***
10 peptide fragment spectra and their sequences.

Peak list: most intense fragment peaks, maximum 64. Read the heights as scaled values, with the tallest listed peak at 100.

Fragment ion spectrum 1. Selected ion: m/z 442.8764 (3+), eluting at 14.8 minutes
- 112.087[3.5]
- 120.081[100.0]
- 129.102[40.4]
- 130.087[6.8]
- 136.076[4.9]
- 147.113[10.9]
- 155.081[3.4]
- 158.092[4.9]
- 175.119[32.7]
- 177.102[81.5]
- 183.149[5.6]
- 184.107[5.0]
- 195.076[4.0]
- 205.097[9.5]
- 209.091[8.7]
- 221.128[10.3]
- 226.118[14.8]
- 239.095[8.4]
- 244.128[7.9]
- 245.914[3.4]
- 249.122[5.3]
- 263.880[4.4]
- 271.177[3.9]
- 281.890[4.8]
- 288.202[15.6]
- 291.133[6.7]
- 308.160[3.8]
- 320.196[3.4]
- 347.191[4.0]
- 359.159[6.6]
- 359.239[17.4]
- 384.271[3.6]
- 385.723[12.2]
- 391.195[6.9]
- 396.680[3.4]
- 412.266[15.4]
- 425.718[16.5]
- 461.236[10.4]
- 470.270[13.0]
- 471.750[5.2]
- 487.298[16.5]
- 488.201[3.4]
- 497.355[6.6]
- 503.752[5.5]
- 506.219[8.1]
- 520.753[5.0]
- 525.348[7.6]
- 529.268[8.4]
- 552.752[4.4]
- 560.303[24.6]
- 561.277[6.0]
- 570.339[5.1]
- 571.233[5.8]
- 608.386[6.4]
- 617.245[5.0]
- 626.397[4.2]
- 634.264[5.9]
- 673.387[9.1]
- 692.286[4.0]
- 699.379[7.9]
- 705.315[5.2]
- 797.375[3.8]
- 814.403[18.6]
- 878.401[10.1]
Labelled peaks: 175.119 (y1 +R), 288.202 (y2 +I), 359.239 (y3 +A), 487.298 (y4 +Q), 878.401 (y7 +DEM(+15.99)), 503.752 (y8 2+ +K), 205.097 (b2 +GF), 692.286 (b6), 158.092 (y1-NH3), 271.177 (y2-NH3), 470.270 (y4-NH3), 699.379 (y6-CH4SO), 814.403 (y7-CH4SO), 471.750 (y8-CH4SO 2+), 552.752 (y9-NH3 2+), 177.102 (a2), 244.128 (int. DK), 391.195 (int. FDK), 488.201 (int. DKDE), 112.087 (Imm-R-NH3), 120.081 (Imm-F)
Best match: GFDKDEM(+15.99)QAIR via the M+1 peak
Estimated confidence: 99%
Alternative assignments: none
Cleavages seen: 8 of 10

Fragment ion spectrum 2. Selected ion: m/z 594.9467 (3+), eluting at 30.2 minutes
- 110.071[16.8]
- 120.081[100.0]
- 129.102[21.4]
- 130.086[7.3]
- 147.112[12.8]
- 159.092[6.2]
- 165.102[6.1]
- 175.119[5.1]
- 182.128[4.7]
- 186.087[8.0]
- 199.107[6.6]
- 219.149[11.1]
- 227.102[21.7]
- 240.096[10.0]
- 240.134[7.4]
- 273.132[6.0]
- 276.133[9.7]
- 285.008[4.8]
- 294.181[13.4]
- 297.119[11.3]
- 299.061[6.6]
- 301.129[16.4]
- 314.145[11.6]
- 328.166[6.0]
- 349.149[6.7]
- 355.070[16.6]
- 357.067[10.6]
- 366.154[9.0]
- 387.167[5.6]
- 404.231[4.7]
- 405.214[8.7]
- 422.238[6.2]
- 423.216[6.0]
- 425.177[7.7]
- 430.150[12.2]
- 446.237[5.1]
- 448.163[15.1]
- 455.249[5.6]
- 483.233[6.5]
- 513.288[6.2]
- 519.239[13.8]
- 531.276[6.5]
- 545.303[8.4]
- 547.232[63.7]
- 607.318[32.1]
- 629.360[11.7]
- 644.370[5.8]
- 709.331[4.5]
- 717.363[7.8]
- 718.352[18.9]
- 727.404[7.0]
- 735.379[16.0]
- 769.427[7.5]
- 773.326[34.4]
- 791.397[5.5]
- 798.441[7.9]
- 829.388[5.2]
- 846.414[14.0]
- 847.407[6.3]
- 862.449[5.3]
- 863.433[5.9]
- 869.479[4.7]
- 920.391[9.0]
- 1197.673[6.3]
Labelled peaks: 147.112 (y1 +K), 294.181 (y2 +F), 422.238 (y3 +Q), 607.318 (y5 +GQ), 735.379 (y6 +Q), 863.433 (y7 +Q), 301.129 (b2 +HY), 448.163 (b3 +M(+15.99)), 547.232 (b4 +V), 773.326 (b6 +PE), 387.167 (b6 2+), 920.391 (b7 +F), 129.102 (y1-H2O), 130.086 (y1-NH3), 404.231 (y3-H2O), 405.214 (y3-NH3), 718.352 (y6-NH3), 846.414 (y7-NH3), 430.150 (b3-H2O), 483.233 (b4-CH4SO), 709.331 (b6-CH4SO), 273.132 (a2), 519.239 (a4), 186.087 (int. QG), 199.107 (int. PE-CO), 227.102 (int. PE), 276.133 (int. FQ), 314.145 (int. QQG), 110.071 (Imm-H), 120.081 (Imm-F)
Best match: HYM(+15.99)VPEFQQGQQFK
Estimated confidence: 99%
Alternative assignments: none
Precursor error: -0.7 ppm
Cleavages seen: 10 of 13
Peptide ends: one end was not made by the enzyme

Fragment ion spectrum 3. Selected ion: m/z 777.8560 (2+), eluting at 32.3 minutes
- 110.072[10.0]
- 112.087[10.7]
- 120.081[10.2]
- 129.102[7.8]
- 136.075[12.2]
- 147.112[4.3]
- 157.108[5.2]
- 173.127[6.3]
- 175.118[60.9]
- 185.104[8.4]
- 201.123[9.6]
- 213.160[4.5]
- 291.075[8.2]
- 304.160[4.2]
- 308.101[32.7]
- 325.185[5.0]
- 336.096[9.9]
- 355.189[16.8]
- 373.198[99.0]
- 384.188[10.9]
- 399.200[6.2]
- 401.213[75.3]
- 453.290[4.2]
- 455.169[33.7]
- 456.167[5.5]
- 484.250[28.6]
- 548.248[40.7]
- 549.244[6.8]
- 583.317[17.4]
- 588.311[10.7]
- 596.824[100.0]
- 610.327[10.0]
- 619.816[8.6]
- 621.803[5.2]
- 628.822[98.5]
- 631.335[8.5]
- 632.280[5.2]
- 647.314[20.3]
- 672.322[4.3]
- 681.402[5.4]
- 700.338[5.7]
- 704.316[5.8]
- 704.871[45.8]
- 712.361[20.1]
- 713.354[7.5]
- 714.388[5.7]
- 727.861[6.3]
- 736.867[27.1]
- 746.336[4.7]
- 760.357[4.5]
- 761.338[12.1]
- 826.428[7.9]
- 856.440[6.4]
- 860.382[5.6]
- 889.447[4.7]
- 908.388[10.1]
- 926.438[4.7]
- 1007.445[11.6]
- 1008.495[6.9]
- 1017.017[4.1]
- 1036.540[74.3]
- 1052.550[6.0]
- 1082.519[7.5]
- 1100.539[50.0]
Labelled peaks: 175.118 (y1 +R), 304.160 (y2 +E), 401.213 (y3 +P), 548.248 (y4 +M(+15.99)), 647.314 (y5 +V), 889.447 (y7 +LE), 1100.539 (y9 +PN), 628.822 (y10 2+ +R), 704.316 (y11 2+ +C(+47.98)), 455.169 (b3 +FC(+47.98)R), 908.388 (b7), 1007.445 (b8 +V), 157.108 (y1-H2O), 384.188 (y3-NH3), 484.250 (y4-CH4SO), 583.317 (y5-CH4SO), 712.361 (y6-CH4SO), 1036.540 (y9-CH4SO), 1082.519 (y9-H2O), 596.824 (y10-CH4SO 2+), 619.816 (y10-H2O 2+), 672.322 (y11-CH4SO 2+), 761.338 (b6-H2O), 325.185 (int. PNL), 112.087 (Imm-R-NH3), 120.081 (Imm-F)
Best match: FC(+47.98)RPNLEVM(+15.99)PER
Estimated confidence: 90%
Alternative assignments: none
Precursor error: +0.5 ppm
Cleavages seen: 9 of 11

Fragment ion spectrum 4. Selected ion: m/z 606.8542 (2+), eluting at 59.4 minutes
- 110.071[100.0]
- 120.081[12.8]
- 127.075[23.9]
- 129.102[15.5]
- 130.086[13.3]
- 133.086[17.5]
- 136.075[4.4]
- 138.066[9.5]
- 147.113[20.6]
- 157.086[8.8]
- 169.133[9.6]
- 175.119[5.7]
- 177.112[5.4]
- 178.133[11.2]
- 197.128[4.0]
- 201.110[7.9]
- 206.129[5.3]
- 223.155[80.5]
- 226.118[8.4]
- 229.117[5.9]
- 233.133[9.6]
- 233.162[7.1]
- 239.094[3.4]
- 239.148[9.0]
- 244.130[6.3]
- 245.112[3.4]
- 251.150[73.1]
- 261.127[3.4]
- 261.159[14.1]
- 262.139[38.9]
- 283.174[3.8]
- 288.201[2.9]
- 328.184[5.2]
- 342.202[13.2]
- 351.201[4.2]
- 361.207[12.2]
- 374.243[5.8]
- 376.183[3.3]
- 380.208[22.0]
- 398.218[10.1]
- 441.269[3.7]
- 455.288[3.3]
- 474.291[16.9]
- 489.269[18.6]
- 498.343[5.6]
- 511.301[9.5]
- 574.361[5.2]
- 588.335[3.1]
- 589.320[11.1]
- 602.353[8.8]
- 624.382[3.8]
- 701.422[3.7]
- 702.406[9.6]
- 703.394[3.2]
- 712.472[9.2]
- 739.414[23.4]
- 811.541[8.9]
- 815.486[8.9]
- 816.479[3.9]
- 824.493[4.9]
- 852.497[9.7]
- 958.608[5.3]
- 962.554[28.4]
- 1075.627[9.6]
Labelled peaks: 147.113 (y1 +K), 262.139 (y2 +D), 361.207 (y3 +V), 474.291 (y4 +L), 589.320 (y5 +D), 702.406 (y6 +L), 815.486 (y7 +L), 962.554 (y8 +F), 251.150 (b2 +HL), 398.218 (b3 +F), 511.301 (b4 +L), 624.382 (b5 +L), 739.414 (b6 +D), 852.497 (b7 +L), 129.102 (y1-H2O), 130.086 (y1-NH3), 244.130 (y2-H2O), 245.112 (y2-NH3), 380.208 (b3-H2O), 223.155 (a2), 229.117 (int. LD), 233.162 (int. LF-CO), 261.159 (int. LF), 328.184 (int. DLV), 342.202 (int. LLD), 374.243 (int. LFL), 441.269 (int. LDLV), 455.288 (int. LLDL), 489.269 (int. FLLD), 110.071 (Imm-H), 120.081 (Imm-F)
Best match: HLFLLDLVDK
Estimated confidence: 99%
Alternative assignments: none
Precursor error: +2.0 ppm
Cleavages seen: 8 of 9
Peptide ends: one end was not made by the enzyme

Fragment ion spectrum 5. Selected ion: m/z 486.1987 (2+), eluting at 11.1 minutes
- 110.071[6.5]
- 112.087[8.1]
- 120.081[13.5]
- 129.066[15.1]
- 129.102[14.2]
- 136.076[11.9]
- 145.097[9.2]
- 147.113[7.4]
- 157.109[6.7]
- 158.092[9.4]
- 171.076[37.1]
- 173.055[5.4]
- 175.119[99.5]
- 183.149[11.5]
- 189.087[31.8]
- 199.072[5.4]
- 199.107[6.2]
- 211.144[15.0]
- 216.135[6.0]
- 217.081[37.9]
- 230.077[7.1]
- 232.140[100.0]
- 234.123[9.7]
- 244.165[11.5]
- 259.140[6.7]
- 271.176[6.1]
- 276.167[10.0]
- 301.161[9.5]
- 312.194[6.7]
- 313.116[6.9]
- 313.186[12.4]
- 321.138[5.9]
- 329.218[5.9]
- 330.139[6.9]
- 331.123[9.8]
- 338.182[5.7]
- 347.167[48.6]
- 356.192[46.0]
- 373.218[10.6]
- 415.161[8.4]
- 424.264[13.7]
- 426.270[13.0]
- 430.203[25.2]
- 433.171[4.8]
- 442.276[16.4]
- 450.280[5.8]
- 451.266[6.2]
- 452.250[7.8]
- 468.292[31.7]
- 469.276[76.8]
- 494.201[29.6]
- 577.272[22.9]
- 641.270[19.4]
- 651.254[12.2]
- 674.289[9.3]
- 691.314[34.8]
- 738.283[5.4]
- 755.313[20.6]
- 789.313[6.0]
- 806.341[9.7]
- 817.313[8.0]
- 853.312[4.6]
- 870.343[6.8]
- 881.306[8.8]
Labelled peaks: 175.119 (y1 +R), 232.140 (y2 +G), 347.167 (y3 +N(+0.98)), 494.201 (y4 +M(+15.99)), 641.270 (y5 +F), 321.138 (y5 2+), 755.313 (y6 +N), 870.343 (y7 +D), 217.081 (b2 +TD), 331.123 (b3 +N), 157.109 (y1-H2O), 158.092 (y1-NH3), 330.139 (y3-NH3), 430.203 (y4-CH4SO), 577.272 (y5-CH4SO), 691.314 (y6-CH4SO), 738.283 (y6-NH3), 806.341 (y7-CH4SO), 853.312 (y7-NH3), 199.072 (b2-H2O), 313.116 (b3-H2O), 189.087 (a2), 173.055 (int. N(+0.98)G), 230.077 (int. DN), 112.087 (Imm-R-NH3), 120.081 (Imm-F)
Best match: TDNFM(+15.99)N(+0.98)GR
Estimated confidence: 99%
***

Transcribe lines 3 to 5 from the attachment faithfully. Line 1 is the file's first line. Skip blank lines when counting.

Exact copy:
Fragment ion spectrum 1. Selected ion: m/z 442.8764 (3+), eluting at 14.8 minutes
- 112.087[3.5]
- 120.081[100.0]